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HMS M.33 restoration

The National Museum of the Royal Navy appointed ML (UK) Ltd to undertake the restoration of HMS M.33, the only surviving ship from the World War One Gallipoli campaign. This exciting National Lottery funded heritage project conserved and restored M.33 in time for her centenary in 2015.

m33 before   m33 after1

HMS M.33 was built in 1915 on the orders of the First Lord of the Admiralty, Winston Churchill. She was a floating gun platform designed to bombard coastal positions from the sea. Her first active operation was the support of the British landings at Suvla during the Battle of Gallipoli in August 1915. She remained stationed at Gallipoli until the evacuation in January 1916. She served in the Mediterranean for the remainder of the War and was involved in the seizure of the Greek fleet at Salamis Bay in 1916. After the War, M.33 was sent to Murmansk in Russia to relieve the North Russian Expeditionary Force before returning to Portsmouth to become a mine-laying training ship.

ML (UK) who have already completed successful restoration of HMS Alliance, undertook structural steelwork repairs and preservation works as well as installing an access walkways system allowing the public onboard for the very first time, making HMS M.33 the only warship from WWI open to visitors.

M.33 was unveiled in August 2015 as part of a day of commemorations at Portsmouth’s Historic Dockyard and is already proving to be a highly popular public attraction. ML (UK) is delighted to have played a key role in restoring HMS M.33 to her former glory.

HMS Alliance restoration

We have recently completed the restoration of HMS Alliance a 1945 submarine at the Royal Naval Submarine museum in Gosport. This project has been a long running project for us,(almost two years from start to finish)  which has been very rewarding, in that we have managed to restore the exterior of boat to her former glory for many generations to come. Making her a long term display for the future of the museum as well as being a fitting memorial for the thousands of submariners who lost their lives.

We had difficulties along the way , but there’s not many people can say “I rebuilt a second world war submarine”,  completed on time and within budget much to the clients delight.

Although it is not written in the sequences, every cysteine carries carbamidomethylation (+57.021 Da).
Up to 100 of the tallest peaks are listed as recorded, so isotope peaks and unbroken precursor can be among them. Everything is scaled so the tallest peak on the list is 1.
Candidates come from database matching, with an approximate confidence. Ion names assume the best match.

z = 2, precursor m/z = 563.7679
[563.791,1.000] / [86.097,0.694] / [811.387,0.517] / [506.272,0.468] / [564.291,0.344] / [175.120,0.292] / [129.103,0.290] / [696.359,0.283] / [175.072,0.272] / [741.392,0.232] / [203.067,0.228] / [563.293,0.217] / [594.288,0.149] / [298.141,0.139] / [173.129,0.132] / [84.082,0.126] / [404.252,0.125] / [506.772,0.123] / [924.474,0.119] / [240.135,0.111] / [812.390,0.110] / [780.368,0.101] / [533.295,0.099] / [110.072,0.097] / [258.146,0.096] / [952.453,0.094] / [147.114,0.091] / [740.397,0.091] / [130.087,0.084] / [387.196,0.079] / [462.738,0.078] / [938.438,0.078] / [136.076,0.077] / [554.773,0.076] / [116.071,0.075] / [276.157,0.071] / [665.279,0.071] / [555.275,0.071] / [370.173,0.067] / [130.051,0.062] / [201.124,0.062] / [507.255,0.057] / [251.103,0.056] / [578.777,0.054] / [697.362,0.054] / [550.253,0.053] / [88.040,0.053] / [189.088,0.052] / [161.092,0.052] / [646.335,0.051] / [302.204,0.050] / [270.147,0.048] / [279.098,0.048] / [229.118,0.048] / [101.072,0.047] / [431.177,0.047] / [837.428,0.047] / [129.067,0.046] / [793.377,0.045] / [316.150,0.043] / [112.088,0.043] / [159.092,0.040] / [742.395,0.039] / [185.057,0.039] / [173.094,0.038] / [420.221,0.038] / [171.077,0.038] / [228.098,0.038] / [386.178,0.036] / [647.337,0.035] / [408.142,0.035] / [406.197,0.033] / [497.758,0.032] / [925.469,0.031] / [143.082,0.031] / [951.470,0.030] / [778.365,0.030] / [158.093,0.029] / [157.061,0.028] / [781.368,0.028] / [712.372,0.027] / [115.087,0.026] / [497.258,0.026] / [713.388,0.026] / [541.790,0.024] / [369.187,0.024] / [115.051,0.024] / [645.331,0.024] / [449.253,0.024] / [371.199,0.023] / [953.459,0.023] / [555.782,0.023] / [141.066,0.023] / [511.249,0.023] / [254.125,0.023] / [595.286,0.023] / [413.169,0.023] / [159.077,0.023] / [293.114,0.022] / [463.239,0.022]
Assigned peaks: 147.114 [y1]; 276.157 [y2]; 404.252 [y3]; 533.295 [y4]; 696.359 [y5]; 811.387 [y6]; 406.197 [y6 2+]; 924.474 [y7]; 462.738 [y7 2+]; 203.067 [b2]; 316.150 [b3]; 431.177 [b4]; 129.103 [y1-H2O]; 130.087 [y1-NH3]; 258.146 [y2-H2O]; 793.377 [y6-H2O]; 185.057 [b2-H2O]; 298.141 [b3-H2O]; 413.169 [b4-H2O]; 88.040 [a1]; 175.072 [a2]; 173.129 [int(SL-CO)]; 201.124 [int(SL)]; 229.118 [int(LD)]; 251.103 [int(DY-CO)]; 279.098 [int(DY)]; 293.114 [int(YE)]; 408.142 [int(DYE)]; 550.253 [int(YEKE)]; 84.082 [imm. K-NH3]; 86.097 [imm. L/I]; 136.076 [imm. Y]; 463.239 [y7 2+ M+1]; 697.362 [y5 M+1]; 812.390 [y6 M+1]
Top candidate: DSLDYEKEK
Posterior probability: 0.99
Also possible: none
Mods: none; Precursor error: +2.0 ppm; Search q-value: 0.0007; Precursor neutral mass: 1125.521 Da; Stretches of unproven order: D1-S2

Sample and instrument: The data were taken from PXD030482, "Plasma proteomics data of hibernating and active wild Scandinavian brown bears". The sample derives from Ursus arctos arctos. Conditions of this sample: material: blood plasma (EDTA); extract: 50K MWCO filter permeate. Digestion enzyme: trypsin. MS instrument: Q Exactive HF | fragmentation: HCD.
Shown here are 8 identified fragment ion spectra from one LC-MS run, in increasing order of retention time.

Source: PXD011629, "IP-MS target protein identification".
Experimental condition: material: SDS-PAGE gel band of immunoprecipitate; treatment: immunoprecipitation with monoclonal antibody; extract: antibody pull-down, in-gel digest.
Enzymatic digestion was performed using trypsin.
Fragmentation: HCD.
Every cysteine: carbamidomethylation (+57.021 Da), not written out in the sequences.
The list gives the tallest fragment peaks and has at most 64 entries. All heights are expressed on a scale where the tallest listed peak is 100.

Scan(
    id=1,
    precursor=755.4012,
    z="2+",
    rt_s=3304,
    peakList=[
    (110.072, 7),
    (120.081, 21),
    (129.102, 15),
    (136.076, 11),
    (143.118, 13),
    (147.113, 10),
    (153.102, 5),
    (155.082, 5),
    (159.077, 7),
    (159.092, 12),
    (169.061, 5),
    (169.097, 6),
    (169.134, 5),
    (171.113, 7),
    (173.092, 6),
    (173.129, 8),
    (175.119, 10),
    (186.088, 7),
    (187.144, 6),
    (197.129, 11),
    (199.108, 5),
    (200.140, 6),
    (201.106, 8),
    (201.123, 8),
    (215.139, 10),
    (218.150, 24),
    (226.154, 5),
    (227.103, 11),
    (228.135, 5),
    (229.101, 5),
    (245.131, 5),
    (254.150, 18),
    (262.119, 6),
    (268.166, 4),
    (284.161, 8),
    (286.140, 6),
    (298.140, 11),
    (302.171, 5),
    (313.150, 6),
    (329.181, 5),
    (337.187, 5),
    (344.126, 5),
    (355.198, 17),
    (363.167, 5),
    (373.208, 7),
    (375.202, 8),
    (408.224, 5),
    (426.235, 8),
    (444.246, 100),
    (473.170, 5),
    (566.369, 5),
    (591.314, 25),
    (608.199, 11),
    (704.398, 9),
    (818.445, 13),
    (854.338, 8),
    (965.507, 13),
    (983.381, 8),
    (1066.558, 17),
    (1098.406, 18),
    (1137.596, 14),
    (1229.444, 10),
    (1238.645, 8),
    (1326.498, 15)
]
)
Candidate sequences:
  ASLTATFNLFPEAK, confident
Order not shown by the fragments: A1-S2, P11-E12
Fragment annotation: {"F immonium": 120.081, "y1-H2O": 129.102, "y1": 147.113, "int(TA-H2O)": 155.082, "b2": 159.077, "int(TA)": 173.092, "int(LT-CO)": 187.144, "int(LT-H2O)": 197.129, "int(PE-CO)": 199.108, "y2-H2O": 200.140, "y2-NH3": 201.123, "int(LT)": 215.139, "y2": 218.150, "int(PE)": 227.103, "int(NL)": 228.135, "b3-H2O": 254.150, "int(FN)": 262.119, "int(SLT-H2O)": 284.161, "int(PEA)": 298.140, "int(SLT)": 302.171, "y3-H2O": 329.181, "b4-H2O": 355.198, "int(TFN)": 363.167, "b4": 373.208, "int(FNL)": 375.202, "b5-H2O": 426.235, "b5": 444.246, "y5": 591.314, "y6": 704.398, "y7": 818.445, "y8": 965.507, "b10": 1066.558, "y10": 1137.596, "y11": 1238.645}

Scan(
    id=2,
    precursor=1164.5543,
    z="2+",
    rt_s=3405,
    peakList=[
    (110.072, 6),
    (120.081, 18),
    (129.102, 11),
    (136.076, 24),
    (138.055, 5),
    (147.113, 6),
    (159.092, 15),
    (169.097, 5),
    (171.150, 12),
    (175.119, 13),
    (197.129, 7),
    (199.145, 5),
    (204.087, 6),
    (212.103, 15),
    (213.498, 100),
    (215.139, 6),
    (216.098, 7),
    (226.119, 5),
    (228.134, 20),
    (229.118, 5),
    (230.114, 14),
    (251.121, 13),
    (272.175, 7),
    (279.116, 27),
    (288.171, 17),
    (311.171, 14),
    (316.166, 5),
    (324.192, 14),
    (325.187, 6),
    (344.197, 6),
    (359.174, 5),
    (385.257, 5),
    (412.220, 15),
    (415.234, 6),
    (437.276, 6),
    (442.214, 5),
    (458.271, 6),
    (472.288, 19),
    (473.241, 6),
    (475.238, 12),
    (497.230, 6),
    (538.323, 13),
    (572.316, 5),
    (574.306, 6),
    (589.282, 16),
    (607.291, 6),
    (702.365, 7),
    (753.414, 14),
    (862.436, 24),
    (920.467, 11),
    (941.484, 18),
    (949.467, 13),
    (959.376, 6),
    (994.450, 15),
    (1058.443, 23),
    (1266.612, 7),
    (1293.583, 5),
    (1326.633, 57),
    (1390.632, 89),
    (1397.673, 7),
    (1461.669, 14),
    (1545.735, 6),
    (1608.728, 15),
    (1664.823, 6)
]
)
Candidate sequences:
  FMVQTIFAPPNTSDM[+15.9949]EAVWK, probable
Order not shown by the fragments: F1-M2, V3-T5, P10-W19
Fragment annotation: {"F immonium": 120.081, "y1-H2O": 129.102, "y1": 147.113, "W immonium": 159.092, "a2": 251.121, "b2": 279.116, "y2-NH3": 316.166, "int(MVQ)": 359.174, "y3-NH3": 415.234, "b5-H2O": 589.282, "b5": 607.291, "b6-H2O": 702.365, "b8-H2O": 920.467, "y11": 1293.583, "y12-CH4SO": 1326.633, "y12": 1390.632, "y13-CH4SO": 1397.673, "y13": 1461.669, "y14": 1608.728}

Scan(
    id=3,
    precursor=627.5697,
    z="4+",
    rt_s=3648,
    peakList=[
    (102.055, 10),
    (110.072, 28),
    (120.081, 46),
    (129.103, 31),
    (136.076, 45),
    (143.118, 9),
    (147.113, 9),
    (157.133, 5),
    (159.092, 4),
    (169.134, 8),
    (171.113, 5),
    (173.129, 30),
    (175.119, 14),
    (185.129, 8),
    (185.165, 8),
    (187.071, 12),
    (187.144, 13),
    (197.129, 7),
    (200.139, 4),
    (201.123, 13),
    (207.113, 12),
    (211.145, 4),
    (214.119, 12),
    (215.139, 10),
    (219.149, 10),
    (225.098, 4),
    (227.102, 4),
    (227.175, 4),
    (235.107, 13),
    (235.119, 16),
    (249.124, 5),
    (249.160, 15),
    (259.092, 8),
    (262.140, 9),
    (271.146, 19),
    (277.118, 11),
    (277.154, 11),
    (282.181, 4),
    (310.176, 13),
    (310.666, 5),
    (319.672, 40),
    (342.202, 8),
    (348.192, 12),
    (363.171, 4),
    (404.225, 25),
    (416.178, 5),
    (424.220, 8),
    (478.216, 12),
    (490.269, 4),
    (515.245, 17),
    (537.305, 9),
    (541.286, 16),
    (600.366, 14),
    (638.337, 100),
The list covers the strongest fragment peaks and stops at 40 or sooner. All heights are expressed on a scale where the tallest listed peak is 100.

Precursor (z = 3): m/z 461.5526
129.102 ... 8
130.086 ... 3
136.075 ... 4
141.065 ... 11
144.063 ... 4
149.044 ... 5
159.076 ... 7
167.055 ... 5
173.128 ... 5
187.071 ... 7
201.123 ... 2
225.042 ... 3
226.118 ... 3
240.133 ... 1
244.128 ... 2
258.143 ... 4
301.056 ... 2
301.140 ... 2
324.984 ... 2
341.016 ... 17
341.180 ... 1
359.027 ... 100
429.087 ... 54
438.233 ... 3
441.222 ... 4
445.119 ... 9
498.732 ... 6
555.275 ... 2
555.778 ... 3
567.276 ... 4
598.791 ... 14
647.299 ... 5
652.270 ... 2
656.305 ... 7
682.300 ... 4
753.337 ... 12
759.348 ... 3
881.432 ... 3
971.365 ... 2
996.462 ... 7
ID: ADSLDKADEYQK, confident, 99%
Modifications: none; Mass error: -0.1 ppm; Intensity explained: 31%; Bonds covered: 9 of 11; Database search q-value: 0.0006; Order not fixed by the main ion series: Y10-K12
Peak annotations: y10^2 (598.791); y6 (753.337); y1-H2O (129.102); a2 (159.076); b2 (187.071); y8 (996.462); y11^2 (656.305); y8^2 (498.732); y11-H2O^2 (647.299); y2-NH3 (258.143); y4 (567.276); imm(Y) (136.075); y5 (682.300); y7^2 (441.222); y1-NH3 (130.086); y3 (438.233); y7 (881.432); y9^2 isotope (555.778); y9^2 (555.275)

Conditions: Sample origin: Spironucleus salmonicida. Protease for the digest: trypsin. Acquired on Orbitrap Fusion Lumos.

14 - Alliance Restoration 7 - Alliance Restoration 25 - Alliance Restoration

Relocation of HMS Bristol

The relocation of HMS Bristol has been carried out to allow additional dredging work to be carried out and to provide an increased turning circle and safer access at the entrance to Portsmouth International Port.

HMS Bristol is a decommissioned destroyer now used for training purposes and is moored off the southwest corner of Whale Island. During the works undertaken she was moved to a new mooring about 135 metres to the east along with modifications carried out to the arrangement of the Royal Navy Sailing Club marina.

The Works comprise of the design and construction of, new moorings for HMS Bristol, extending services to HMS Bristol, modifying and relocate the existing marina pontoons, Provide a new access brow

Relocation of HMS Bristol 3 Relocation of HMS Bristol 2 Relocation of HMS Bristol

Spinnaker Tower Works 

One of the ‘pinnacle’ jobs we have completed over the years was the fabrication and installation of the very well-known spire to the spinnaker tower. A 26 metre 13 tonne spire structure with internal access way once fitted at the dizzy height of 173 metres.

We were one of the subcontractors to the main contractors Mowlem working from dredging works for the foundations to piling support works and various plant room steelwork  infrastructure

Spinnaker Tower Works 4 Spinnaker Tower Works 3 Spinnaker Tower Works 6